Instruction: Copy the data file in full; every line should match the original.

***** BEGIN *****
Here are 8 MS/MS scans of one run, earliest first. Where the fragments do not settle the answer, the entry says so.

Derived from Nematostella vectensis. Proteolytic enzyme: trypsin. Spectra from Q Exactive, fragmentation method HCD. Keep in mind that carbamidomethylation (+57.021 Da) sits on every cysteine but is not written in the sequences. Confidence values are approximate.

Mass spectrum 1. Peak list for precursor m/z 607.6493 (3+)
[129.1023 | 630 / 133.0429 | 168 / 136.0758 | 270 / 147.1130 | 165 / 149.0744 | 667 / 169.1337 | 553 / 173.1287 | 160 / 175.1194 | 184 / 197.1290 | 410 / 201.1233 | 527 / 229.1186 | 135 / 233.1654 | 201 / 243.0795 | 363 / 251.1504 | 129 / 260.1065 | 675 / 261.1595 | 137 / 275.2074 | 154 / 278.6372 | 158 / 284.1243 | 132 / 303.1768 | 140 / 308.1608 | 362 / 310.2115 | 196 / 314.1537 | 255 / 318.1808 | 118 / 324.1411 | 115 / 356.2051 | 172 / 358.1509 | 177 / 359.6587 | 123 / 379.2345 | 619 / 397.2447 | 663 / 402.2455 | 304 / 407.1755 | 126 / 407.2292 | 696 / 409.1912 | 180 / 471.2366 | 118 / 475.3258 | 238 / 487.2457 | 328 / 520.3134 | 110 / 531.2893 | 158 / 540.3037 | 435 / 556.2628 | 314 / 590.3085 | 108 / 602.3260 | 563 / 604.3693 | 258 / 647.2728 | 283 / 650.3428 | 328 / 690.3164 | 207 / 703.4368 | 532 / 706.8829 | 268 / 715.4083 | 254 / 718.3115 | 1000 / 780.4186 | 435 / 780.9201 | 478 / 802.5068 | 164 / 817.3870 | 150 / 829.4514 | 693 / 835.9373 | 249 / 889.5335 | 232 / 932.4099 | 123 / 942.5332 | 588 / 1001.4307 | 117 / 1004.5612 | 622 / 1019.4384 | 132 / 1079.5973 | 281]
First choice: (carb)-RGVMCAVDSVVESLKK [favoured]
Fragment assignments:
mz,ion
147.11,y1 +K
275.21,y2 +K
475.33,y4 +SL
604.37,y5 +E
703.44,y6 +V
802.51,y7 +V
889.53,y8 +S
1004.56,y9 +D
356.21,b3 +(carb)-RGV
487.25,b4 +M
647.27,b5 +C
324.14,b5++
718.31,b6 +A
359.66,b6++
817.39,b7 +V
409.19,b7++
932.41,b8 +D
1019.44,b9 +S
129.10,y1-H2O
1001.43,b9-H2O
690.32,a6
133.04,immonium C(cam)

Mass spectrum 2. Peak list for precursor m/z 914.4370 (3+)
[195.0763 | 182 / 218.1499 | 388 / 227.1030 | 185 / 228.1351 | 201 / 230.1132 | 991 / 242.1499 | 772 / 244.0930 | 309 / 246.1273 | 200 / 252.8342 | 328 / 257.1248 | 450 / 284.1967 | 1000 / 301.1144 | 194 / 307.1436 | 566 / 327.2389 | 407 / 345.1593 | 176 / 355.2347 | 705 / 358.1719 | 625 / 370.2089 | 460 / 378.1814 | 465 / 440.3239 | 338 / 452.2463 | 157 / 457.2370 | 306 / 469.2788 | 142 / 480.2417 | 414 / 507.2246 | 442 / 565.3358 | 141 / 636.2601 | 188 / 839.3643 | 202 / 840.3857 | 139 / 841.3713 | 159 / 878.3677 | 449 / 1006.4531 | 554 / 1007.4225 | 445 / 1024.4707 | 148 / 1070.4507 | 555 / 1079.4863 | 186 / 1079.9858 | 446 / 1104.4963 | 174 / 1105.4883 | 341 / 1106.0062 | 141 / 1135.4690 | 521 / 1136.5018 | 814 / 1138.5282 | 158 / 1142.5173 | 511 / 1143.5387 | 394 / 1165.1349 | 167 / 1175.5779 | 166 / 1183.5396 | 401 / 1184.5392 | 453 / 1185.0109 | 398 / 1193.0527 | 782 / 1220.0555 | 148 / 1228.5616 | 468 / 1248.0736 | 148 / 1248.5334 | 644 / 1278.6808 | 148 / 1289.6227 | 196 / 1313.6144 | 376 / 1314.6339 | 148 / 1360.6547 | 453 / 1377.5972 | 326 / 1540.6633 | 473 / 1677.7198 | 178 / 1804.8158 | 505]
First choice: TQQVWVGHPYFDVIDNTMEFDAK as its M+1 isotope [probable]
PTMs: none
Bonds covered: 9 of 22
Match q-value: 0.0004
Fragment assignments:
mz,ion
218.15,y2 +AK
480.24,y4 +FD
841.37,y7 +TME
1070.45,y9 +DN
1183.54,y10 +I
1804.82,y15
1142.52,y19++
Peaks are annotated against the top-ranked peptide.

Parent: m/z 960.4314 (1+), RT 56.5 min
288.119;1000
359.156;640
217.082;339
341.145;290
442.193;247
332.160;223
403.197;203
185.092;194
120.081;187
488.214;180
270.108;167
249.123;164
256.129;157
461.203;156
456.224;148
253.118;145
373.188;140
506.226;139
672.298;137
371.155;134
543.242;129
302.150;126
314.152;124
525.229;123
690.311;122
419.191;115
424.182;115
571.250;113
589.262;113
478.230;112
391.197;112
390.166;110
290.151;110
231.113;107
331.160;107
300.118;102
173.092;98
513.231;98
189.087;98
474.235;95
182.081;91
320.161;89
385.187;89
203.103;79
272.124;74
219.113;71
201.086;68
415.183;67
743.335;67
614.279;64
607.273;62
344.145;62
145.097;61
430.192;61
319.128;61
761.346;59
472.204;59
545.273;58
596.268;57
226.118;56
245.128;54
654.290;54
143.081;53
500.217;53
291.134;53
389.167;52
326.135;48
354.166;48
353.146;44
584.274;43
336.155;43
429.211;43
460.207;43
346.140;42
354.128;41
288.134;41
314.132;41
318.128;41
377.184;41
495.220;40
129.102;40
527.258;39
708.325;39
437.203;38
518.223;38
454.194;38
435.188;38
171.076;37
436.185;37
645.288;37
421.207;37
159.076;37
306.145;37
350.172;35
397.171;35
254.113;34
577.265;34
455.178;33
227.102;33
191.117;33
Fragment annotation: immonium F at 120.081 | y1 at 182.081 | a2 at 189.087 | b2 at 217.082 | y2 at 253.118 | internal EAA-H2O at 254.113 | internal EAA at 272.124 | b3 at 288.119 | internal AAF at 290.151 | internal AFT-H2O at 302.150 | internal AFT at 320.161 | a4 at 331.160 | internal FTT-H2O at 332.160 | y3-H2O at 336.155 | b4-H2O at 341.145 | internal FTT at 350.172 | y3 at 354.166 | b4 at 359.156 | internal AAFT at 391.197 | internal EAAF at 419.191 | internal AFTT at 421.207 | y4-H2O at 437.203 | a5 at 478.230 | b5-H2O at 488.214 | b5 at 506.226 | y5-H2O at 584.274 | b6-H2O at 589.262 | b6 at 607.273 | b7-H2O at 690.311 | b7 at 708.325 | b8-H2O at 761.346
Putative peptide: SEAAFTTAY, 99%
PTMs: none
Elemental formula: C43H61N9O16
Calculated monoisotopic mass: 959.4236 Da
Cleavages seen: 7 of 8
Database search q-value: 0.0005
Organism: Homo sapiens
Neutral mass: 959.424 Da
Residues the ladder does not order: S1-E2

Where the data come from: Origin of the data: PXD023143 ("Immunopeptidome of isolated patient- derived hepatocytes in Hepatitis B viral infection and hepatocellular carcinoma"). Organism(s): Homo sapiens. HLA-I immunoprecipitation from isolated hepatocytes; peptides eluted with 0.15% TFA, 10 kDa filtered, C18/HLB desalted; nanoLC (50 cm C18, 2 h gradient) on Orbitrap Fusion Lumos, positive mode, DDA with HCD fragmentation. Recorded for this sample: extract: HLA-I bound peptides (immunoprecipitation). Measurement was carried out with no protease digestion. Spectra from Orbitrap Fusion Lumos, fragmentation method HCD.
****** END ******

Here are 8 MS/MS scans of one run, earliest first. Where the fragments do not settle the answer, the entry says so.

Derived from Nematostella vectensis. Proteolytic enzyme: trypsin. Spectra from Q Exactive, fragmentation method HCD. Keep in mind that carbamidomethylation (+57.021 Da) sits on every cysteine but is not written in the sequences. Confidence values are approximate.

Mass spectrum 1. Peak list for precursor m/z 607.6493 (3+)
[129.1023 | 630 / 133.0429 | 168 / 136.0758 | 270 / 147.1130 | 165 / 149.0744 | 667 / 169.1337 | 553 / 173.1287 | 160 / 175.1194 | 184 / 197.1290 | 410 / 201.1233 | 527 / 229.1186 | 135 / 233.1654 | 201 / 243.0795 | 363 / 251.1504 | 129 / 260.1065 | 675 / 261.1595 | 137 / 275.2074 | 154 / 278.6372 | 158 / 284.1243 | 132 / 303.1768 | 140 / 308.1608 | 362 / 310.2115 | 196 / 314.1537 | 255 / 318.1808 | 118 / 324.1411 | 115 / 356.2051 | 172 / 358.1509 | 177 / 359.6587 | 123 / 379.2345 | 619 / 397.2447 | 663 / 402.2455 | 304 / 407.1755 | 126 / 407.2292 | 696 / 409.1912 | 180 / 471.2366 | 118 / 475.3258 | 238 / 487.2457 | 328 / 520.3134 | 110 / 531.2893 | 158 / 540.3037 | 435 / 556.2628 | 314 / 590.3085 | 108 / 602.3260 | 563 / 604.3693 | 258 / 647.2728 | 283 / 650.3428 | 328 / 690.3164 | 207 / 703.4368 | 532 / 706.8829 | 268 / 715.4083 | 254 / 718.3115 | 1000 / 780.4186 | 435 / 780.9201 | 478 / 802.5068 | 164 / 817.3870 | 150 / 829.4514 | 693 / 835.9373 | 249 / 889.5335 | 232 / 932.4099 | 123 / 942.5332 | 588 / 1001.4307 | 117 / 1004.5612 | 622 / 1019.4384 | 132 / 1079.5973 | 281]
First choice: (carb)-RGVMCAVDSVVESLKK [favoured]
Fragment assignments:
mz,ion
147.11,y1 +K
275.21,y2 +K
475.33,y4 +SL
604.37,y5 +E
703.44,y6 +V
802.51,y7 +V
889.53,y8 +S
1004.56,y9 +D
356.21,b3 +(carb)-RGV
487.25,b4 +M
647.27,b5 +C
324.14,b5++
718.31,b6 +A
359.66,b6++
817.39,b7 +V
409.19,b7++
932.41,b8 +D
1019.44,b9 +S
129.10,y1-H2O
1001.43,b9-H2O
690.32,a6
133.04,immonium C(cam)

Mass spectrum 2. Peak list for precursor m/z 914.4370 (3+)
[195.0763 | 182 / 218.1499 | 388 / 227.1030 | 185 / 228.1351 | 201 / 230.1132 | 991 / 242.1499 | 772 / 244.0930 | 309 / 246.1273 | 200 / 252.8342 | 328 / 257.1248 | 450 / 284.1967 | 1000 / 301.1144 | 194 / 307.1436 | 566 / 327.2389 | 407 / 345.1593 | 176 / 355.2347 | 705 / 358.1719 | 625 / 370.2089 | 460 / 378.1814 | 465 / 440.3239 | 338 / 452.2463 | 157 / 457.2370 | 306 / 469.2788 | 142 / 480.2417 | 414 / 507.2246 | 442 / 565.3358 | 141 / 636.2601 | 188 / 839.3643 | 202 / 840.3857 | 139 / 841.3713 | 159 / 878.3677 | 449 / 1006.4531 | 554 / 1007.4225 | 445 / 1024.4707 | 148 / 1070.4507 | 555 / 1079.4863 | 186 / 1079.9858 | 446 / 1104.4963 | 174 / 1105.4883 | 341 / 1106.0062 | 141 / 1135.4690 | 521 / 1136.5018 | 814 / 1138.5282 | 158 / 1142.5173 | 511 / 1143.5387 | 394 / 1165.1349 | 167 / 1175.5779 | 166 / 1183.5396 | 401 / 1184.5392 | 453 / 1185.0109 | 398 / 1193.0527 | 782 / 1220.0555 | 148 / 1228.5616 | 468 / 1248.0736 | 148 / 1248.5334 | 644 / 1278.6808 | 148 / 1289.6227 | 196 / 1313.6144 | 376 / 1314.6339 | 148 / 1360.6547 | 453 / 1377.5972 | 326 / 1540.6633 | 473 / 1677.7198 | 178 / 1804.8158 | 505]
First choice: TQQVWVGHPYFDVIDNTMEFDAK as its M+1 isotope [probable]
PTMs: none
Bonds covered: 9 of 22
Match q-value: 0.0004
Fragment assignments:
mz,ion
218.15,y2 +AK
480.24,y4 +FD
841.37,y7 +TME
1070.45,y9 +DN
1183.54,y10 +I
1804.82,y15
1142.52,y19++
Peaks are annotated against the top-ranked peptide.

Parent: m/z 960.4314 (1+), RT 56.5 min
288.119;1000
359.156;640
217.082;339
341.145;290
442.193;247
332.160;223
403.197;203
185.092;194
120.081;187
488.214;180
270.108;167
249.123;164
256.129;157
461.203;156
456.224;148
253.118;145
373.188;140
506.226;139
672.298;137
371.155;134
543.242;129
302.150;126
314.152;124
525.229;123
690.311;122
419.191;115
424.182;115
571.250;113
589.262;113
478.230;112
391.197;112
390.166;110
290.151;110
231.113;107
331.160;107
300.118;102
173.092;98
513.231;98
189.087;98
474.235;95
182.081;91
320.161;89
385.187;89
203.103;79
272.124;74
219.113;71
201.086;68
415.183;67
743.335;67
614.279;64
607.273;62
344.145;62
145.097;61
430.192;61
319.128;61
761.346;59
472.204;59
545.273;58
596.268;57
226.118;56
245.128;54
654.290;54
143.081;53
500.217;53
291.134;53
389.167;52
326.135;48
354.166;48
353.146;44
584.274;43
336.155;43
429.211;43
460.207;43
346.140;42
354.128;41
288.134;41
314.132;41
318.128;41
377.184;41
495.220;40
129.102;40
527.258;39
708.325;39
437.203;38
518.223;38
454.194;38
435.188;38
171.076;37
436.185;37
645.288;37
421.207;37
159.076;37
306.145;37
350.172;35
397.171;35
254.113;34
577.265;34
455.178;33
227.102;33
191.117;33
Fragment annotation: immonium F at 120.081 | y1 at 182.081 | a2 at 189.087 | b2 at 217.082 | y2 at 253.118 | internal EAA-H2O at 254.113 | internal EAA at 272.124 | b3 at 288.119 | internal AAF at 290.151 | internal AFT-H2O at 302.150 | internal AFT at 320.161 | a4 at 331.160 | internal FTT-H2O at 332.160 | y3-H2O at 336.155 | b4-H2O at 341.145 | internal FTT at 350.172 | y3 at 354.166 | b4 at 359.156 | internal AAFT at 391.197 | internal EAAF at 419.191 | internal AFTT at 421.207 | y4-H2O at 437.203 | a5 at 478.230 | b5-H2O at 488.214 | b5 at 506.226 | y5-H2O at 584.274 | b6-H2O at 589.262 | b6 at 607.273 | b7-H2O at 690.311 | b7 at 708.325 | b8-H2O at 761.346
Putative peptide: SEAAFTTAY, 99%
PTMs: none
Elemental formula: C43H61N9O16
Calculated monoisotopic mass: 959.4236 Da
Cleavages seen: 7 of 8
Database search q-value: 0.0005
Organism: Homo sapiens
Neutral mass: 959.424 Da
Residues the ladder does not order: S1-E2

Where the data come from: Origin of the data: PXD023143 ("Immunopeptidome of isolated patient- derived hepatocytes in Hepatitis B viral infection and hepatocellular carcinoma"). Organism(s): Homo sapiens. HLA-I immunoprecipitation from isolated hepatocytes; peptides eluted with 0.15% TFA, 10 kDa filtered, C18/HLB desalted; nanoLC (50 cm C18, 2 h gradient) on Orbitrap Fusion Lumos, positive mode, DDA with HCD fragmentation. Recorded for this sample: extract: HLA-I bound peptides (immunoprecipitation). Measurement was carried out with no protease digestion. Spectra from Orbitrap Fusion Lumos, fragmentation method HCD.